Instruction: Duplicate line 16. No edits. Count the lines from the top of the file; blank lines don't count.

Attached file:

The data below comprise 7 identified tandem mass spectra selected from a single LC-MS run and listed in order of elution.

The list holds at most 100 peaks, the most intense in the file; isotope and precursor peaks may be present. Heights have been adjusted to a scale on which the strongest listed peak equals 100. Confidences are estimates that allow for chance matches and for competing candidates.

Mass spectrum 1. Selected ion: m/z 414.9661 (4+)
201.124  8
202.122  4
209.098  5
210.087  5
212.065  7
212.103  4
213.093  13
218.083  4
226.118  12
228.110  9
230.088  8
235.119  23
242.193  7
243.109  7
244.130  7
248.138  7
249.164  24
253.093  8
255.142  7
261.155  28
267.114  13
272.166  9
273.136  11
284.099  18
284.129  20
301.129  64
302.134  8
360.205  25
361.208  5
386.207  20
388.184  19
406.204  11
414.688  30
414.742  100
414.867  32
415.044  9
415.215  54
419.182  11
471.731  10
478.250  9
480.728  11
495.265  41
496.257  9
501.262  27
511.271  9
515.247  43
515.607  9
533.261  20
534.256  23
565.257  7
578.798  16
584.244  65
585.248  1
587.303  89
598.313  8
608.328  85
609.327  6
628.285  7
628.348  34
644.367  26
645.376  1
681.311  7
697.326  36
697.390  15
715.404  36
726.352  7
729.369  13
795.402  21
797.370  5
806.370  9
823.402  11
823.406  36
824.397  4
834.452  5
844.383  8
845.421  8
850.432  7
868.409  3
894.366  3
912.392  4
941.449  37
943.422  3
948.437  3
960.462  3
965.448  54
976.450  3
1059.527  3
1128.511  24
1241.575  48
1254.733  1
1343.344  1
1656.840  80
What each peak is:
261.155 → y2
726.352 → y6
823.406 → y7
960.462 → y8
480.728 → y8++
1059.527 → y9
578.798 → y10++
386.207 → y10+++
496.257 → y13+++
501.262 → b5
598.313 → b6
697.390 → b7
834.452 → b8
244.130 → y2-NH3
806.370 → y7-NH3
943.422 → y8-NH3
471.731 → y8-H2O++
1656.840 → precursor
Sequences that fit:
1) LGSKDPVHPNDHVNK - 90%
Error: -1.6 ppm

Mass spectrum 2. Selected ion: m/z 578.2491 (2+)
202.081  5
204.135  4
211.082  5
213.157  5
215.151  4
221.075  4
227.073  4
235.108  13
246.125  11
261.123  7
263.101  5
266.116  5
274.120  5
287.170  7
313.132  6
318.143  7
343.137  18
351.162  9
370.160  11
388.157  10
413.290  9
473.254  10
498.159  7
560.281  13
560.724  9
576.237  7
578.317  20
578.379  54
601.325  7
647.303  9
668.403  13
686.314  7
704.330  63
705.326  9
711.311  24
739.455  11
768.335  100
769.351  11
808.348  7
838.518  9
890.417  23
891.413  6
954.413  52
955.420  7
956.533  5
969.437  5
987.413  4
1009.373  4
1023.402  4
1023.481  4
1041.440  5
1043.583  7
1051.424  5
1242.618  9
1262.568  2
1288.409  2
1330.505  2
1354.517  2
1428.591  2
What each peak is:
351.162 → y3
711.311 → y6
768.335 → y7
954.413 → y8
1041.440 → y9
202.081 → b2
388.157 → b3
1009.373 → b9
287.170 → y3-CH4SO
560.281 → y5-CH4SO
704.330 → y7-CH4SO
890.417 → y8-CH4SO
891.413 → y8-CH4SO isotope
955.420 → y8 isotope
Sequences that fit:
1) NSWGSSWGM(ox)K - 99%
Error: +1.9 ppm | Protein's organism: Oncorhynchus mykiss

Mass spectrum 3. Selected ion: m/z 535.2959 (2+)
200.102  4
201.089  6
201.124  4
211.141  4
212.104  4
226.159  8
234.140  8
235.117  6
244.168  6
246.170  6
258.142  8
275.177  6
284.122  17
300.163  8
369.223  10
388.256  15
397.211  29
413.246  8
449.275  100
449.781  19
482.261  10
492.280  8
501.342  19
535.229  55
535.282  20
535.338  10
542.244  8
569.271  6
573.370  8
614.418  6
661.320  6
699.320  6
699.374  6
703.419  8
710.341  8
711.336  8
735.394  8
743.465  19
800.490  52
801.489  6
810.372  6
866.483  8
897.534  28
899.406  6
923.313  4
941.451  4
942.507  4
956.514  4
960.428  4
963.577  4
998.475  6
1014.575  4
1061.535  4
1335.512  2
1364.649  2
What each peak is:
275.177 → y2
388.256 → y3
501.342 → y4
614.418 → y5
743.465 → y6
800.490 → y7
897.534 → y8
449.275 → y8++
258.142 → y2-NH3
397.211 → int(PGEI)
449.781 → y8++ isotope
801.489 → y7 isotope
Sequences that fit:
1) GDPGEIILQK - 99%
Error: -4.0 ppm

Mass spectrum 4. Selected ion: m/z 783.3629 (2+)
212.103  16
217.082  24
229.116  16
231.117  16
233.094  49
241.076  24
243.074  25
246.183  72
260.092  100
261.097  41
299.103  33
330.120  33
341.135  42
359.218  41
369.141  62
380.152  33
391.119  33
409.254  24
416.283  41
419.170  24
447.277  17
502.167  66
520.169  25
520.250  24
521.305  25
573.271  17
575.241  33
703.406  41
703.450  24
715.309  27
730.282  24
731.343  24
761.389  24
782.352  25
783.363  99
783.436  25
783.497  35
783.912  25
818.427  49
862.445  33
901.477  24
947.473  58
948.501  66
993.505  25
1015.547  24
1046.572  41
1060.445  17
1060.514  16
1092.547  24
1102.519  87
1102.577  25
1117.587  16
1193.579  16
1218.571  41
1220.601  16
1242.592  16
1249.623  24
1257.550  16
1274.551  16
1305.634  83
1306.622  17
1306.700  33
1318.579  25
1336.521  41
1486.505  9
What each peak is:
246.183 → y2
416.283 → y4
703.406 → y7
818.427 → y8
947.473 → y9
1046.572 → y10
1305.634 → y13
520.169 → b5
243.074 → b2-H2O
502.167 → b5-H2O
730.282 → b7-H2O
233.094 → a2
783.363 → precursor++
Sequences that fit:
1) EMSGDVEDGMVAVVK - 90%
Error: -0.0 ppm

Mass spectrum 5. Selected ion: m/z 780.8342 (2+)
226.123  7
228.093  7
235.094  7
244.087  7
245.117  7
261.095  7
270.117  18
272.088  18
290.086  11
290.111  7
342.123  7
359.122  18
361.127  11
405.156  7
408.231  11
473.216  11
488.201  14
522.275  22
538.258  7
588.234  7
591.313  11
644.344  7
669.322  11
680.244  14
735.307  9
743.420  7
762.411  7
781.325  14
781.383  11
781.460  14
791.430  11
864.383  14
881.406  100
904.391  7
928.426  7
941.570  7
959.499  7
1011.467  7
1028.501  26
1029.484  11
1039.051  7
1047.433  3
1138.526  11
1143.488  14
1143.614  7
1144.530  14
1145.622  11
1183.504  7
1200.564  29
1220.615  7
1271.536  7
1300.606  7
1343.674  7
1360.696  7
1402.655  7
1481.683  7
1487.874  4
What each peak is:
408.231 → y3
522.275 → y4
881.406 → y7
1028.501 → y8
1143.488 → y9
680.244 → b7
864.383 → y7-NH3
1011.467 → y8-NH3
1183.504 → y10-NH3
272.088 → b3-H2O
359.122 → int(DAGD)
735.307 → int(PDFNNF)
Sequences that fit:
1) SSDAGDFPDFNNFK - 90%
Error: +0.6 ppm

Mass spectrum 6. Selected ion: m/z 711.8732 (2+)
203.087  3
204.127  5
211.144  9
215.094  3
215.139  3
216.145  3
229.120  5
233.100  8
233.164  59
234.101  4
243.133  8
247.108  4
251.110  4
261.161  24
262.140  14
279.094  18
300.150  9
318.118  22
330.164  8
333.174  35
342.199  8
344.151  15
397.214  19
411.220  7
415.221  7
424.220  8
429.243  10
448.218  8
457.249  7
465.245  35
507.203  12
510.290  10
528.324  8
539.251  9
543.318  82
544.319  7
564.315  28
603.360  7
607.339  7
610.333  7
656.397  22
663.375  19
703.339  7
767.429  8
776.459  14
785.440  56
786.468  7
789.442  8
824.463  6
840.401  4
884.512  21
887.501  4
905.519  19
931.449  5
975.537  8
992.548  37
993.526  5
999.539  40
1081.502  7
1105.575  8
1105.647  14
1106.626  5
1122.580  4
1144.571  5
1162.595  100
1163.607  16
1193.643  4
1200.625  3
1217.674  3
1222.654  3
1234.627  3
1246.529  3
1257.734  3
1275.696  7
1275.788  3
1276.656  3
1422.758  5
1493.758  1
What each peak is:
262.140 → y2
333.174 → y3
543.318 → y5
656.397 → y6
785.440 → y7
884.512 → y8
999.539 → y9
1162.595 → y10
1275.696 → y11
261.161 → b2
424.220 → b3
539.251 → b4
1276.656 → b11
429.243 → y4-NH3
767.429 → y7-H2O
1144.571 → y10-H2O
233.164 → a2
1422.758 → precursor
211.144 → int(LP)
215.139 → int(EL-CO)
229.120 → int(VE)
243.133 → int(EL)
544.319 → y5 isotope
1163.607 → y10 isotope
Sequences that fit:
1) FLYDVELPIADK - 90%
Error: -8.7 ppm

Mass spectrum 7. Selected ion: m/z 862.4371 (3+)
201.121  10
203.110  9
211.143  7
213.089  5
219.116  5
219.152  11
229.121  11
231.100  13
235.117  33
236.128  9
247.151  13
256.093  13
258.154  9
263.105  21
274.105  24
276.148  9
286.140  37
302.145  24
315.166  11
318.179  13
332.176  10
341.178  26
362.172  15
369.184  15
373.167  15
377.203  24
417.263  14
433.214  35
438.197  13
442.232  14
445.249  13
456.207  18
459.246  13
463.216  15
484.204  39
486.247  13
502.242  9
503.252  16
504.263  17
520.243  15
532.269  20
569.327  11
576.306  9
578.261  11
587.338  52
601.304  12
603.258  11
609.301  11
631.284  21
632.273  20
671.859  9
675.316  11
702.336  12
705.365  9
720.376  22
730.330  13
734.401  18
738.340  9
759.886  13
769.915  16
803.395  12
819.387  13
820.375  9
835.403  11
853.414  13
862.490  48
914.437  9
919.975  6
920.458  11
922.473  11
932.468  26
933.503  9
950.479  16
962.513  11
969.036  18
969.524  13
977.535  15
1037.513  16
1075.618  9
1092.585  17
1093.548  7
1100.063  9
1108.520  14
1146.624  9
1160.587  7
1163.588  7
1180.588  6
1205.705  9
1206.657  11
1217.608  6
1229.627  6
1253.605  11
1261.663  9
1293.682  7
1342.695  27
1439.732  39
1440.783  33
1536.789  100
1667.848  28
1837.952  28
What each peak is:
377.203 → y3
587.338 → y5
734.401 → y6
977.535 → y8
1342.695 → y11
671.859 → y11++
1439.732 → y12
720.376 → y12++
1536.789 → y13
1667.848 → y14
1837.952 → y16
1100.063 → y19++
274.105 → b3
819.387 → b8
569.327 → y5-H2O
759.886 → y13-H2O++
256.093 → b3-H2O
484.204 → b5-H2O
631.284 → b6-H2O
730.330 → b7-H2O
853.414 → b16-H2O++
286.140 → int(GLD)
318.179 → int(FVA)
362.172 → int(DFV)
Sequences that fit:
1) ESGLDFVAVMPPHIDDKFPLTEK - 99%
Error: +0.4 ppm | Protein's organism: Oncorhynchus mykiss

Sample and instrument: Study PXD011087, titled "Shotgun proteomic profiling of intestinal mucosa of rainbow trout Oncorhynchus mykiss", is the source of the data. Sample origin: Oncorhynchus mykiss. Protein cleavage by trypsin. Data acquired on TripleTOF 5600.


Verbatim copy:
242.193  7